Whittlesea CALD Communities Family Violence Research Report 2012 - Page 59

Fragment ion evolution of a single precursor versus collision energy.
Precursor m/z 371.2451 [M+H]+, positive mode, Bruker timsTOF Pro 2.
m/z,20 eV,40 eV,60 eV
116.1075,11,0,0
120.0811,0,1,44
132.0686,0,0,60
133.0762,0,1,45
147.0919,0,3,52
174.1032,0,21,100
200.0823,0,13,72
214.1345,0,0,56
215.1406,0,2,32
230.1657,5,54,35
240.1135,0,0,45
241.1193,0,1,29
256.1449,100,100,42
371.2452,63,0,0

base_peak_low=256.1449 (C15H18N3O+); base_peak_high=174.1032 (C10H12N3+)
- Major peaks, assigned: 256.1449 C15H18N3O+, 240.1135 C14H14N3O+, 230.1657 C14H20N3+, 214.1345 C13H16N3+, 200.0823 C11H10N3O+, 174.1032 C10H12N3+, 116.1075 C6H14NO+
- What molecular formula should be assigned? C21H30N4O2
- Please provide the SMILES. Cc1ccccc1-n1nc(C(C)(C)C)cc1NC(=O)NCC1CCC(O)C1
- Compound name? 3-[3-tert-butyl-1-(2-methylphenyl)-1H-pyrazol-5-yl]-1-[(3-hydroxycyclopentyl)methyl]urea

58 The evaluation report concluded that there is a strong need for recognition that CALD specific groups are necessary to enable CALD men to embrace behavioural change and reduce violent behaviour. Primary Prevention Models There has been an increased focus on the development of primary prevention models aimed at preventing violence before it occurs alongside intervention and early intervention strategies. (Powell, Dr. A, 2011, VicHealth, 2006) At both State and Federal level a ‘high-level framework’ for the 63 prevention of violence against women has been developed through a number of policy documents that identify ‘effective and promising strategies, priority areas, population groups and sites.’ (Powell, Dr. A, 2011, p.4) Primary prevention models aim to stop violence before it occurs by promoting non-violent social norms and equal and respectful relationships between men and women (VicHealth, 2006). Primary prevention strategies may be targeted at changing individual and peer group norms and behaviours or more broadly at societal and institutional level (Powell, Dr. A, 2011). Drawing on the existing literature, the VicHealth framework outlines a number of reasons why primary prevention should be targeted at CALD communities specifically including: ? ? ? ? consensus in the literature that primary prevention should be tailored to the needs of individual communities; the fact that some migrants and refugees have immigrated from countries where there is greater gender inequality, more rigid gender roles and greater cultural acceptance of violence against women; evidence from the literature that communities experiencing transition from traditional societies to societies where gender relations are more equal experience a heightened, though temporary, risk of increased violence against women; findings from a Community Attitudes Survey that there is a higher level of support for attitudes associated with acceptance and perpetration of violence against women in CALD communities (VicHealth, 2006, p.54) One area of primary prevention that has been singled out for further development is the potential role of ‘bystanders’ in the prevention of violence against women. (Powell, Dr. A, 2011) Bystander theory and practice models in the area of violence against women are aimed at explaining and promoting ‘pro-social’ bystander behaviour. (Powell, Dr. A, 2011) Pro-social bystanders are those who take action to intervene either in an individual act of violence or by challenging social norms and attitudes that perpetuate violence in the community (Powell, Dr. A, 2011). Primary Prevention Models Aimed at Community & Religious Leaders The primary research conducted for the scoping exercise indicated that both victims and perpetrators make disclosures of family violence to religious leaders and seek their advice and assistance in family violence situations. Religious and community leaders also have authority and respect within their communities and therefore have the potential to influence attitudes towards family violence. 63 Preventing Violence Before it Occurs: A framework and background paper to guide the primary prevention of violence against women in Victoria (Vichealth, 2007), A Right to Respect: Victoria’s Plan to Prevent Violence Against Women 2010-2010 (State Government of Victoria, 2009), Time for Action, the National Council’s Plan for Australia to Reduce Violence Against Women and Their Children (National Council to Prevent Violence Against Women and their Children, 2009)